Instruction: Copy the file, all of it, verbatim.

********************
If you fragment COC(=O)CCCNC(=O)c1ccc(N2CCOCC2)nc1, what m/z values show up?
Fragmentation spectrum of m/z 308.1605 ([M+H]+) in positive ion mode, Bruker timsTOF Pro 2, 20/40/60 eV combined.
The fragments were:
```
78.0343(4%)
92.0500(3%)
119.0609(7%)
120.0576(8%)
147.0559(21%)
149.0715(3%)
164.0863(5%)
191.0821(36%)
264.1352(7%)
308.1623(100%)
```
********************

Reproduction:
If you fragment COC(=O)CCCNC(=O)c1ccc(N2CCOCC2)nc1, what m/z values show up?
Fragmentation spectrum of m/z 308.1605 ([M+H]+) in positive ion mode, Bruker timsTOF Pro 2, 20/40/60 eV combined.
The fragments were:
```
78.0343(4%)
92.0500(3%)
119.0609(7%)
120.0576(8%)
147.0559(21%)
149.0715(3%)
164.0863(5%)
191.0821(36%)
264.1352(7%)
308.1623(100%)
```